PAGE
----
Get all the goods on gaming culture and related investment ideas in the podcast!
One last thought, since I'm a science and technology evangelist as well as a stock market fanatic. While I'd love for kids to spend less time playing video games and more hours learning about the science and math behind them, maybe there's hope that what all these companies are doing will actually inspire more kids to seek a better, more advanced education.
One thing is for certain -- the technologies of tomorrow, from artificial intelligence to augmented reality, will revolutionize education with interactive and experiential learning opportunities you can only dream of right now. I know my favorite visionary leaders at companies like Alphabet, Microsoft, Apple, NVIDIA, IBM and Amazon are already thinking about and working on these things.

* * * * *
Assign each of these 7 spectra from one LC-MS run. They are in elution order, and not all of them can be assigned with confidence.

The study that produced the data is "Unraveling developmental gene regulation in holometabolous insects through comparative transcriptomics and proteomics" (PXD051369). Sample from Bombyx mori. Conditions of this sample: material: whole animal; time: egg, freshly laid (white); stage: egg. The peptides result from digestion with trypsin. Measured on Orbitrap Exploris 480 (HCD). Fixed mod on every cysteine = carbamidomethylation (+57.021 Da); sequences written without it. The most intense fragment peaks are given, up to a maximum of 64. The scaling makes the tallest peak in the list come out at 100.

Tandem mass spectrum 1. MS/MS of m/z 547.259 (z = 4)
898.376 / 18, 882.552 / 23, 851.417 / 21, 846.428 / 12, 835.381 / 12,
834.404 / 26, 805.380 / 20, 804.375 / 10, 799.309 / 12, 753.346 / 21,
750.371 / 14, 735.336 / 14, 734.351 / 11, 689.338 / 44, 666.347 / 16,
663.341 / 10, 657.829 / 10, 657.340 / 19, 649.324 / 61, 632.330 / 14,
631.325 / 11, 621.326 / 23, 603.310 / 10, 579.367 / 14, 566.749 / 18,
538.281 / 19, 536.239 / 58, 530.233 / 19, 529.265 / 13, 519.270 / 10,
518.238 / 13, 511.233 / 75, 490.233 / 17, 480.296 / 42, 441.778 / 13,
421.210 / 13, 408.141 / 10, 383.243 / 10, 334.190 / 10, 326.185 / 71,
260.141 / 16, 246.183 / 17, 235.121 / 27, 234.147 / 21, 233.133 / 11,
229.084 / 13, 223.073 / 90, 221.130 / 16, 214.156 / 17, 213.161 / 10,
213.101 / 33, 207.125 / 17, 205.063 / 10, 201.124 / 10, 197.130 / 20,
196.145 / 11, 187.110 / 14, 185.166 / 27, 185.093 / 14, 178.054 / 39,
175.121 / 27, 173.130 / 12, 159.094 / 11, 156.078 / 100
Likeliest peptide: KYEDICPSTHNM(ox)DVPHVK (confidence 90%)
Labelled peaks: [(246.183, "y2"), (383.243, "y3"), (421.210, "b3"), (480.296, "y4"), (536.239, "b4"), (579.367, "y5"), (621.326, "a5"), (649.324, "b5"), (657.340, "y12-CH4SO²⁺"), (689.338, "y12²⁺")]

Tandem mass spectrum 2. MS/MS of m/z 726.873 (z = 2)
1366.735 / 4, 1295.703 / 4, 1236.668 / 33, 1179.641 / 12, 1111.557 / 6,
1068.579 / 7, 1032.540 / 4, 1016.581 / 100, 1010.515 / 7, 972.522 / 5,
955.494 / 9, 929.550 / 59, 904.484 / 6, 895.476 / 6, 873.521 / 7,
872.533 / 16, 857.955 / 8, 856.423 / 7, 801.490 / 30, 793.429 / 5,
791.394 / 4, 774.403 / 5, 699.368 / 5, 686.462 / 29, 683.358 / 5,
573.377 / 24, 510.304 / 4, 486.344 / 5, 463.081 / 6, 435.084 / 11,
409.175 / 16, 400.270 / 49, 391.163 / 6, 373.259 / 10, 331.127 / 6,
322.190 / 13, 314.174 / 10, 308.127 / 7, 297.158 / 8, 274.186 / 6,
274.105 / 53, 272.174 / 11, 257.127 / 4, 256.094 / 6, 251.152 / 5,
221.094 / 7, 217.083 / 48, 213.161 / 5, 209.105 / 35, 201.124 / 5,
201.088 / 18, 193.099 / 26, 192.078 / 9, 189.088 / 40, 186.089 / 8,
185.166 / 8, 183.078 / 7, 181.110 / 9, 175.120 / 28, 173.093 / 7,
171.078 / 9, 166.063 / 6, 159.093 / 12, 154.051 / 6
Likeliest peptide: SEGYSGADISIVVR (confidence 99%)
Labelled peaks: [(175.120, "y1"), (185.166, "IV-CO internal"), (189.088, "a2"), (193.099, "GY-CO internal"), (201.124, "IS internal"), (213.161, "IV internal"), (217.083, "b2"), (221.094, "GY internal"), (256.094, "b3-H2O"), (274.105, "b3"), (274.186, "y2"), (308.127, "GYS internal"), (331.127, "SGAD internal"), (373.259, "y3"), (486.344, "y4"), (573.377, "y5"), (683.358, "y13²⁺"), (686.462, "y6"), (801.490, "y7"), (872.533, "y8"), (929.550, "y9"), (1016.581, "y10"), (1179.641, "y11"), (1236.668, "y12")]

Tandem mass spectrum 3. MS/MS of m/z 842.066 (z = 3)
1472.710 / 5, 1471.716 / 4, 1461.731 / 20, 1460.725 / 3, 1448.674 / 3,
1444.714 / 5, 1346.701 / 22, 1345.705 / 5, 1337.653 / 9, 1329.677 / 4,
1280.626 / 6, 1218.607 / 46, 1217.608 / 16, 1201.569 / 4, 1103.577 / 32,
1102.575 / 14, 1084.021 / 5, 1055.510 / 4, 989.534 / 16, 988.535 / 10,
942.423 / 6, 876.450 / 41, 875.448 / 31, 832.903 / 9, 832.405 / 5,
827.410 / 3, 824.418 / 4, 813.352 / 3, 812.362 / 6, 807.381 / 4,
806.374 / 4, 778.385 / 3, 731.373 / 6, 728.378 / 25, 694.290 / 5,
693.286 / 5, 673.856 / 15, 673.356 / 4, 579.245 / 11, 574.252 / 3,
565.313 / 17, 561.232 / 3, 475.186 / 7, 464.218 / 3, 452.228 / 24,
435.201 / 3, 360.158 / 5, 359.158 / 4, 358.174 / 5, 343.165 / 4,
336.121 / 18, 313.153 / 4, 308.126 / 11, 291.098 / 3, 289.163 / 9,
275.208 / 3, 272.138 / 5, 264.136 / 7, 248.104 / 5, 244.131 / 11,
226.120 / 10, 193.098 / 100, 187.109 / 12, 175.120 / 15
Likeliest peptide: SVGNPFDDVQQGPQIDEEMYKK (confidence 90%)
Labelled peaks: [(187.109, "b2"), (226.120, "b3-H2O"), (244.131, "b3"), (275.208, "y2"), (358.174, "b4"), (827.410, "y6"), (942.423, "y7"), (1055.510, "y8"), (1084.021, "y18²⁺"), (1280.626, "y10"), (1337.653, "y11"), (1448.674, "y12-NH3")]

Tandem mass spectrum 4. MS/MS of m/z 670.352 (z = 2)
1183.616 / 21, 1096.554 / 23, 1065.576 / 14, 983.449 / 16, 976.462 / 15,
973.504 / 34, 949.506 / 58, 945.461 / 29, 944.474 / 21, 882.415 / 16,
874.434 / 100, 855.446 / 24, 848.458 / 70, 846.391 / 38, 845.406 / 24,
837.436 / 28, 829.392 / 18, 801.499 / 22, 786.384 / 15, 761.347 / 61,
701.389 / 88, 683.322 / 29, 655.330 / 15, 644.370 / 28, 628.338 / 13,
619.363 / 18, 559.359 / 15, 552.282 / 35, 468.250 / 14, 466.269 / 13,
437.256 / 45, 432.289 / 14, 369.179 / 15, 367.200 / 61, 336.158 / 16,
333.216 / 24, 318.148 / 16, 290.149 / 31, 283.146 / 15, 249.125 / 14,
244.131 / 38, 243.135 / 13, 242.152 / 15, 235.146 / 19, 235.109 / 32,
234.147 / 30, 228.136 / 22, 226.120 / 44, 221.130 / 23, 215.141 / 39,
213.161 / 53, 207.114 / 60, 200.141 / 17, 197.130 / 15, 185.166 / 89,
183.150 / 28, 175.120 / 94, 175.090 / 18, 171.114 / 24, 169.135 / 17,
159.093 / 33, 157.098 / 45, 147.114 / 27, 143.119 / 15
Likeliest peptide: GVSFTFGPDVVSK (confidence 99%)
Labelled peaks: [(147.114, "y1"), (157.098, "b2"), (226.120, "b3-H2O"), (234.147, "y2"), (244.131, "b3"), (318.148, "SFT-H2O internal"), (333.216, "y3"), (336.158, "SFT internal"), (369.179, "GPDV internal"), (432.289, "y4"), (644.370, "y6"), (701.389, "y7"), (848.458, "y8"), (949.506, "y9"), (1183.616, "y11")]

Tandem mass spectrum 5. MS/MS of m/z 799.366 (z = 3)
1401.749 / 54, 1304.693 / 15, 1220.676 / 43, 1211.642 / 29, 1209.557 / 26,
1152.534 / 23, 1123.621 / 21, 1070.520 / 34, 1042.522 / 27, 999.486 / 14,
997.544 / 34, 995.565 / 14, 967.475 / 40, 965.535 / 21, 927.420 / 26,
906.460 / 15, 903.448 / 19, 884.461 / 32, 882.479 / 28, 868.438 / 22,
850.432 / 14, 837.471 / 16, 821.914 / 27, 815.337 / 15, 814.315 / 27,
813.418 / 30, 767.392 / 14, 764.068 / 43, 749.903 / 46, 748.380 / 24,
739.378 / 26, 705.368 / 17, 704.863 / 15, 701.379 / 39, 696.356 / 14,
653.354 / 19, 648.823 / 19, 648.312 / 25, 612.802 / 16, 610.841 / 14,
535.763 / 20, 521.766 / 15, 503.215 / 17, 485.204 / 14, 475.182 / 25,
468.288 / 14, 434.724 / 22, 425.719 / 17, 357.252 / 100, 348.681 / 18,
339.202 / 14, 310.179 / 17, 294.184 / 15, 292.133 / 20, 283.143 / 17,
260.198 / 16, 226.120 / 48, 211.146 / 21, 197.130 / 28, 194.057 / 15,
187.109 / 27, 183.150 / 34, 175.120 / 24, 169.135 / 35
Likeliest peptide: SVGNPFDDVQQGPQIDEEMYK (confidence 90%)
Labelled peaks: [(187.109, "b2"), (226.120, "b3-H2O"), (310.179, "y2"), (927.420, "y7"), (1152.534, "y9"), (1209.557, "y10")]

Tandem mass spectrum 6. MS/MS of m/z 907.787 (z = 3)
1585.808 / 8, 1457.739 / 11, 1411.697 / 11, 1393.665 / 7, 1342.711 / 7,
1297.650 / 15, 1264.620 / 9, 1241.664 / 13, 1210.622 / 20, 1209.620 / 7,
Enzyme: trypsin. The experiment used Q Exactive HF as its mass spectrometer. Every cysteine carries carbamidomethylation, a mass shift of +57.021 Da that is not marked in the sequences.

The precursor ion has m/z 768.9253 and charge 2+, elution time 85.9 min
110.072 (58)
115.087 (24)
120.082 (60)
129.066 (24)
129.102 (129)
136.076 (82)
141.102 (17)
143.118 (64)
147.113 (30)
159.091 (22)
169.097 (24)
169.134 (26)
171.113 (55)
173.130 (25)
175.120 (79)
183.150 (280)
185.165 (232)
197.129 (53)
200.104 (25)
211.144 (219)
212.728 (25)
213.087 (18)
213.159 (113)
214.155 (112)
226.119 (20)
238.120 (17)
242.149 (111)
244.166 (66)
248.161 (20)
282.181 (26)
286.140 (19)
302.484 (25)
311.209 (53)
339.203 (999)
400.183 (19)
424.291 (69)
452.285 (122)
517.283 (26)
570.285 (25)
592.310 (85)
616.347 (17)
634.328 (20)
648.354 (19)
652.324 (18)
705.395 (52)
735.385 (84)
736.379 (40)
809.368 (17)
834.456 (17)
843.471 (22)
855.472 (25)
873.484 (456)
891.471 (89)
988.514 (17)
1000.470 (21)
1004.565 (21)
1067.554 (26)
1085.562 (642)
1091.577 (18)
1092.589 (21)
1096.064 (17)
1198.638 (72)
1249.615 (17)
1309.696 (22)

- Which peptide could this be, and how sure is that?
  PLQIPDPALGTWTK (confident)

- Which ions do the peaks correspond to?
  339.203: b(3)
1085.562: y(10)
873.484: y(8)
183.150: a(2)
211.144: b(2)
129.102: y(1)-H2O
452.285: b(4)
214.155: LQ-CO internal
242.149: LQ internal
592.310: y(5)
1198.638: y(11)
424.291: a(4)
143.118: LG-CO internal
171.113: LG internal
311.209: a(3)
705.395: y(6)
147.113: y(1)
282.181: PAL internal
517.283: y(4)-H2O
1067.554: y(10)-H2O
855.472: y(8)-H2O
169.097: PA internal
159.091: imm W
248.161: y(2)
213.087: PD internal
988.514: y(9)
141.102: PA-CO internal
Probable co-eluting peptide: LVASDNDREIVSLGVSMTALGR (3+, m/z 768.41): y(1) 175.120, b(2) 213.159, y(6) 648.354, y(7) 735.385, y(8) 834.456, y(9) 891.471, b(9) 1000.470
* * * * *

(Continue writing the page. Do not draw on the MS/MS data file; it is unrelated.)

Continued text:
They should call me. I've got some great ideas for "massively parallel" math and science education.
Disclosure: I own shares of NVDA, MOMO, and YY for the Zacks TAZR Trader portfolio.
Kevin Cook is a Senior Stock Strategist for Zacks Investment Research where he runs the Healthcare Innovators and TAZR Trader services. Click Follow Author above to receive his latest stock research and macro analysis.